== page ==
In the Senate HSGAC hearing on the FY 2007 budget request today, Sen. Carl Levin (D-MI) asked Sec. Chertoff about the issue of municipal waste being shipped from Canada to the United States and implied that border officials are severely challenged to be able to screen these trash trucks.
Sen. Levin and others had asked the DHS Inspector General to look at the issue two years ago, and the report was recently finished. Apparently the report was deemed too sensitive for public distribution, falling under the sensitive but unclassified For Official Use Only designation. The DHS OIG posted an unclassified summary of the report on its site this week, which reads:
Improvements are needed in the inspection process. For example, the ports vary in how they select and inspect cargo and conduct their VACIS examinations. In addition, there is no Centralized Examination Station in Michigan.
We are recommending that the Commissioner of CBP conduct a risk analysis and develop minimum requirements for selecting and inspecting trucks carrying Canadian MSW.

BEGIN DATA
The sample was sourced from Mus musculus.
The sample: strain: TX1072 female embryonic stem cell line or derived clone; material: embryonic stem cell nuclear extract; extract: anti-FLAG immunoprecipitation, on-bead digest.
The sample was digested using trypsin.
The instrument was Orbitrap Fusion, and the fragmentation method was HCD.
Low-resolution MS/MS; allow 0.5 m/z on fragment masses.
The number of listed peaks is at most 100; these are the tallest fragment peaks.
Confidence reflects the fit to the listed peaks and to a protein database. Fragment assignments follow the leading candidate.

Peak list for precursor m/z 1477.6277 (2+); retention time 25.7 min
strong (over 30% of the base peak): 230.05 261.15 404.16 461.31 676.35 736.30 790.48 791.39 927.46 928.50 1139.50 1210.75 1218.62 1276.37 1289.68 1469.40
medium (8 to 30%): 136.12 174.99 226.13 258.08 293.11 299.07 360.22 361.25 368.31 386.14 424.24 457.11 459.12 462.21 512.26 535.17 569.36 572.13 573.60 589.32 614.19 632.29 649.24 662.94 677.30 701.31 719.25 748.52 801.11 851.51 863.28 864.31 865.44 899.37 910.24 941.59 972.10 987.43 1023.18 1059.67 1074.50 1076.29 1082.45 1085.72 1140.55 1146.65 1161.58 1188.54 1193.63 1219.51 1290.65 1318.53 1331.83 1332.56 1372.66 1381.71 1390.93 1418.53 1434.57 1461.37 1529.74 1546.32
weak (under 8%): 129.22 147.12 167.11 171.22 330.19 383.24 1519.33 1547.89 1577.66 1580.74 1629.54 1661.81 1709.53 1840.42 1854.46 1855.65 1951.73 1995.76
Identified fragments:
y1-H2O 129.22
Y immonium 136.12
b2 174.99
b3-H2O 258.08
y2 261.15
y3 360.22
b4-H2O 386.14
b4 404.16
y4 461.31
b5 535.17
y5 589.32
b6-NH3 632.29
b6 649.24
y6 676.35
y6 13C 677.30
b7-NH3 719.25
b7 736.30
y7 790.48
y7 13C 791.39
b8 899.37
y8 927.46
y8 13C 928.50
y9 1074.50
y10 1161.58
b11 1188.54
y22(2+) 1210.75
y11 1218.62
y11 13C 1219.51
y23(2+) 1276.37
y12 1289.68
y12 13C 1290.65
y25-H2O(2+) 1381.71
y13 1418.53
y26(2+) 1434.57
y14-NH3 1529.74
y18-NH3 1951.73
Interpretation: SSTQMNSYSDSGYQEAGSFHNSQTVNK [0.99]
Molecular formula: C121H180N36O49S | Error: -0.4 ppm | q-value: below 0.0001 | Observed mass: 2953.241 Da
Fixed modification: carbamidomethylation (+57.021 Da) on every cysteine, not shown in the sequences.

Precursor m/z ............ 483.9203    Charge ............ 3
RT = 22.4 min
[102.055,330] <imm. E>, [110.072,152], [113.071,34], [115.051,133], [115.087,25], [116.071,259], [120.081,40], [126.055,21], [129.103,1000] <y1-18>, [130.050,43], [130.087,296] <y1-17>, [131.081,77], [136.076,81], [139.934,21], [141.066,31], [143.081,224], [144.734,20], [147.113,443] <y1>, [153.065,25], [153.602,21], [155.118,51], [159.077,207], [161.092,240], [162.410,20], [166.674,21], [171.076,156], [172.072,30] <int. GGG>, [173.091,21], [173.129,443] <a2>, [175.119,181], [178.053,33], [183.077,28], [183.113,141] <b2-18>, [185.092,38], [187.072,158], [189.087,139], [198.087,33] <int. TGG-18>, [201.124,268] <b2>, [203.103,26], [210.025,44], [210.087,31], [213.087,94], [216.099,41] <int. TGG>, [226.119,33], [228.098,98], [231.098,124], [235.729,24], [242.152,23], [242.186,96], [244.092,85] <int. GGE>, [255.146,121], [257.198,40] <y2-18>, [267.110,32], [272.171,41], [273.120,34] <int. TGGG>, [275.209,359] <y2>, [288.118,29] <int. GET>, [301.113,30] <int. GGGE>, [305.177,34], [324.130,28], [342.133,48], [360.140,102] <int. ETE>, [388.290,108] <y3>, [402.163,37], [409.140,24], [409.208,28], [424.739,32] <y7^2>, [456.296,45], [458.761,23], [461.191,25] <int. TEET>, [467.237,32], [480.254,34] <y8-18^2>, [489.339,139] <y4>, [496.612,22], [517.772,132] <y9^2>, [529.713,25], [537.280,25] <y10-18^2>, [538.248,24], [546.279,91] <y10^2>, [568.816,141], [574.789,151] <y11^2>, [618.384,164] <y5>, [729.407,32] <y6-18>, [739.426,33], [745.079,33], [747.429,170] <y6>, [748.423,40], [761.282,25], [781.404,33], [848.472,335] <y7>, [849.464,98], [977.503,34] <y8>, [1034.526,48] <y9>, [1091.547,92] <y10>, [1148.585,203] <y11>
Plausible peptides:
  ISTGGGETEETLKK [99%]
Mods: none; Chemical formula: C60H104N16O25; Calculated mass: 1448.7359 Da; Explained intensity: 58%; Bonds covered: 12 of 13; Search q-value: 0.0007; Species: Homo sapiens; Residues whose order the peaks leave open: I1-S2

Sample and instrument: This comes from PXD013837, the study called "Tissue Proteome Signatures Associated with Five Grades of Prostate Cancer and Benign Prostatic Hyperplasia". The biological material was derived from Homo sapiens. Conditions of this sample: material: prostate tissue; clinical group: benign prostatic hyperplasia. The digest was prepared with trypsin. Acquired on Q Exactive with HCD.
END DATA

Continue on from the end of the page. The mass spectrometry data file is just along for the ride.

From Levin’s statement to Chertoff about the issue at the hearing:
We’ve got 12,000 trucks entering Michigan each day. They can be inspected except for the municipal waste trucks where there’s no effective way of inspecting them. And we know that there’s drugs that go into those trucks because we have been able to, apparently by chance almost, find drugs in those trucks. We know that there’s medical waste that’s in those trucks where we’ve been able, just by luck, to find a shipment of that. But we’re talking about chemical, biological materials being placed into waste — municipal waste — not by the Canadian government, obviously — not with their knowledge or consent, but by someone who wants to do damage to us, and there’s no effective way to inspect them.
And we’re going to ask for your department to either give us an unclassified report, which will say what’s in this classified or official- use-only report, and in any event to support language in our law which will tell Canada sorry, we are not able to practically inspect that waste; you’re going to have to keep your waste and find a dump site for it yourself.
This has become a sensitive political issue in the state of Michigan; a new bill was introduced in the Michigan state legislature on the subject today. According to a Supreme Court case in 1993, states cannot impose their own bans on cross-border trash without legislative authorization from Congress.
If the DHS IG found some real security concerns with the potential for trash trucks to be used to ship drugs or hazardous materials, then I think it is appropriate to bring the border security angle into this argument. Chertoff told Levin that he would take a closer look at the report; it will be interesting to see what effect the report has on this long-standing political debate.